Agents Get 12 Years for Shooting Fleeing Felons
An Expert Temper Tantrum

Helpful Motorist Must Have Something To Hide

A Waterbury police officer was reinstated to her job in a recent decision by the Connecticut Board of Mediation and Aribitration.

Deborah Gulledge was a new recruit at the time of her dismissal. She had struggled through the Police Academy, and had less than stellar performance during her field training.

But should she have been disciplined for failing to investigate a driver who permitted a police cruiser at an accident scene to go ahead? Accoding to the decision of the arbitration panel, that is precisely what happened. Let me quote from the decision.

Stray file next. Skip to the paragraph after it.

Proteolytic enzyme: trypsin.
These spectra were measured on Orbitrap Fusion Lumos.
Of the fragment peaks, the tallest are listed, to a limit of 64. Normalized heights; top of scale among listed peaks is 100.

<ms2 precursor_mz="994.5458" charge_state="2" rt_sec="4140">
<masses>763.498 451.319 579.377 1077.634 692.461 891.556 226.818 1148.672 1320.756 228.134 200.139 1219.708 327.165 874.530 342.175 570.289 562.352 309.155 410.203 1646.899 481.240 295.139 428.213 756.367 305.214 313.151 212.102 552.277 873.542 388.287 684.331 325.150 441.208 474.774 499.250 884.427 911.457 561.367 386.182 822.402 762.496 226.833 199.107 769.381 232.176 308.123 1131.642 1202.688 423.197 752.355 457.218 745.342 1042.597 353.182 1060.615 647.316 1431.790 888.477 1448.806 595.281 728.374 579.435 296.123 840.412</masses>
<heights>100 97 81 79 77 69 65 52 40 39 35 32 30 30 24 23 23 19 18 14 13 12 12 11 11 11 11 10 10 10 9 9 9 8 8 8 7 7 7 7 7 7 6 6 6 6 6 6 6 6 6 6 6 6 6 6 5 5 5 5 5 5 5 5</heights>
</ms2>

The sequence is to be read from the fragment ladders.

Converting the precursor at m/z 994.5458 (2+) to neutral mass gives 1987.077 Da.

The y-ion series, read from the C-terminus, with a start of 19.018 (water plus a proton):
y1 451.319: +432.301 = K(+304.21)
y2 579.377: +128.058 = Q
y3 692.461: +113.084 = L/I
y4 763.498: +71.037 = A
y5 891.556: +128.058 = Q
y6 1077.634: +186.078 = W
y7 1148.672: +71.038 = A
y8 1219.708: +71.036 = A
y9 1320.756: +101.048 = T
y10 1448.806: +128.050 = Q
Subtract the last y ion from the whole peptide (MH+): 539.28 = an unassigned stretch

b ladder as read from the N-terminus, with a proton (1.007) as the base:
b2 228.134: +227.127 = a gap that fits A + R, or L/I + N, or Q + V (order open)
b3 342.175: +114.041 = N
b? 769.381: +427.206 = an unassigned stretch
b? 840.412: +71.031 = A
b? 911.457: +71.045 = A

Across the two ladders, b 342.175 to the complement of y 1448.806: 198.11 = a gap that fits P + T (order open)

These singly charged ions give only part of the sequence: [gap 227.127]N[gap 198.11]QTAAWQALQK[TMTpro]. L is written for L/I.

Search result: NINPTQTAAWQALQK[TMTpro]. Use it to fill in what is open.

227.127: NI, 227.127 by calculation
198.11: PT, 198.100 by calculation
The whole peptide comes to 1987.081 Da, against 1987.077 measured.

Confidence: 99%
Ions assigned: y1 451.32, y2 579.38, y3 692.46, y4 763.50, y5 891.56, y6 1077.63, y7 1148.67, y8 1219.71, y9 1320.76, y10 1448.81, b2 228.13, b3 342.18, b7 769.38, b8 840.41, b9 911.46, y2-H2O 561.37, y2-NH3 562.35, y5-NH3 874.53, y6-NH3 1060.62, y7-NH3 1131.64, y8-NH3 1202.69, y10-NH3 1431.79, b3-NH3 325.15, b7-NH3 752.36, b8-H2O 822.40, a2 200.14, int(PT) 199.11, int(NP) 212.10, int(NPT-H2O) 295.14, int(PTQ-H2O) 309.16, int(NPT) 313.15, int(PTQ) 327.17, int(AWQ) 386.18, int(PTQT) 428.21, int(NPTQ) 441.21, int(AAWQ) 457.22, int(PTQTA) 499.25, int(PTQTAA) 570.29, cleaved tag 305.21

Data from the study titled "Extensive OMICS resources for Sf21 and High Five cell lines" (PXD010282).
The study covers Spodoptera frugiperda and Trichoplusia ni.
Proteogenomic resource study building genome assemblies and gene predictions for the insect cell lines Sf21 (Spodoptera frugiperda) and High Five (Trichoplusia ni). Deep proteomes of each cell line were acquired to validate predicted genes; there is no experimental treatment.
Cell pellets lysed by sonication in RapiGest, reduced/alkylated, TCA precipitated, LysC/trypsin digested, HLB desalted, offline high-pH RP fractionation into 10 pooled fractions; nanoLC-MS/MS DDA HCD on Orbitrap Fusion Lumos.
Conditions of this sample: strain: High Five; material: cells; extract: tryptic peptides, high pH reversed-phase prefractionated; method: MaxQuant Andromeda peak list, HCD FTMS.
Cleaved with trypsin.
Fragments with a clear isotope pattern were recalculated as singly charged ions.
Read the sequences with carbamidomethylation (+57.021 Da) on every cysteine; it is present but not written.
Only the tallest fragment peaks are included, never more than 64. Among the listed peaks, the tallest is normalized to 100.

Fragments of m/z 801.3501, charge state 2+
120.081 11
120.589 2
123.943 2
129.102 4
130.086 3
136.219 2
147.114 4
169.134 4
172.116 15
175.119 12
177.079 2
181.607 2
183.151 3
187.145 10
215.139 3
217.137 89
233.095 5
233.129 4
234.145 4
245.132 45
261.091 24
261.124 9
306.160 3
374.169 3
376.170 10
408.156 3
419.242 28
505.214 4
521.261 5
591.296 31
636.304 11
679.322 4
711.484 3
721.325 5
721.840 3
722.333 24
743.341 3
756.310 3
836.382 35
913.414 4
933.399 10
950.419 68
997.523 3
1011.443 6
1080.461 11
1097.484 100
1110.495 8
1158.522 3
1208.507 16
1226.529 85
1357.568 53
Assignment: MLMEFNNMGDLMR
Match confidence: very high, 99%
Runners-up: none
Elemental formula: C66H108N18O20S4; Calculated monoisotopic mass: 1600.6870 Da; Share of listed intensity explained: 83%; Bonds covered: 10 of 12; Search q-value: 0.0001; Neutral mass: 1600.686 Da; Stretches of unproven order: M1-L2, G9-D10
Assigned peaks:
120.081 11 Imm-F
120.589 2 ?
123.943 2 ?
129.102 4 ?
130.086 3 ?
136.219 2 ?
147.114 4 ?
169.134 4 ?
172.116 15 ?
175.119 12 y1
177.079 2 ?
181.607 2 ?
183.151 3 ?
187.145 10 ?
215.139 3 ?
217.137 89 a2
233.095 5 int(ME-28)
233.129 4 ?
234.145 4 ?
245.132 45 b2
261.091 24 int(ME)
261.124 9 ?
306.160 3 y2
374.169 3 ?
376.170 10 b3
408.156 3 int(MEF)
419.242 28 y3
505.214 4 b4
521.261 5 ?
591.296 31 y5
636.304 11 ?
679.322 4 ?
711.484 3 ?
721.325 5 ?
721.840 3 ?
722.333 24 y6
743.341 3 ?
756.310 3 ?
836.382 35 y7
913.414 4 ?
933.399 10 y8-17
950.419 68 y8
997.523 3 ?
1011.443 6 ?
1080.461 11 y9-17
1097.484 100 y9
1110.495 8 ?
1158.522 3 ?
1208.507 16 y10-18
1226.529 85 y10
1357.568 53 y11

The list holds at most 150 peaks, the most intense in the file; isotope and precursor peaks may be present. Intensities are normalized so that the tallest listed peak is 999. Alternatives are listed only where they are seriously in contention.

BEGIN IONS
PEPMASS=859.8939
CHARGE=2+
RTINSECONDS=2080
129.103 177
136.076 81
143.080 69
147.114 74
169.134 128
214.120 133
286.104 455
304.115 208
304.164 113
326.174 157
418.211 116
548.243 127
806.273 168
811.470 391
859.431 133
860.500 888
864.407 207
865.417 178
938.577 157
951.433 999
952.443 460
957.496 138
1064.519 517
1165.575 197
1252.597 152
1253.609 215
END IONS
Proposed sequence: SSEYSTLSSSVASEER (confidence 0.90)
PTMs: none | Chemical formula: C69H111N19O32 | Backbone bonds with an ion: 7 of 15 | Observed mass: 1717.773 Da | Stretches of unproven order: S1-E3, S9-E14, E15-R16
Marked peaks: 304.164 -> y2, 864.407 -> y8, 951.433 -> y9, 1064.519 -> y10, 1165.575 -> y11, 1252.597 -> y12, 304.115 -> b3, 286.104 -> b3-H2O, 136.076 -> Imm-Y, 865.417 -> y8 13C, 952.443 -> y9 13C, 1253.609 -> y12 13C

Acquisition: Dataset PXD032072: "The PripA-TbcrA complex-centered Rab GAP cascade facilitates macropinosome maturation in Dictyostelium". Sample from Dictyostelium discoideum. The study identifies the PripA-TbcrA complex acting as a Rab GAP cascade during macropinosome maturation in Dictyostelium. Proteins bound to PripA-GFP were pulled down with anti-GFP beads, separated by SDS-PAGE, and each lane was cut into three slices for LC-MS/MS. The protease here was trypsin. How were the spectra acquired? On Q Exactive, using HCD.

"Gulledge was also criticized because she didn't stop a driver who waived [a] police cruiser to go ahead, on the theory that someone acting courtesously toward the police must be up to something illegal." In the Matter of: City of Waterbury and AFSCME, Council 15, Local 1237 (No. 2004-A-0744)

Waterbury is a notoriously tough town. Years ago, one officer testified at a deposition that anyone injured in the course of an arrest was charged with interfering with a police officer. After all, had they not resisted, there would be no injury, right?

Waterbury is the former home of the brass industry in Connecticut, and is known as the "Brass City." The only thing now requiring burnishing in town is the anatomy of some of the knuckleheads running its police department.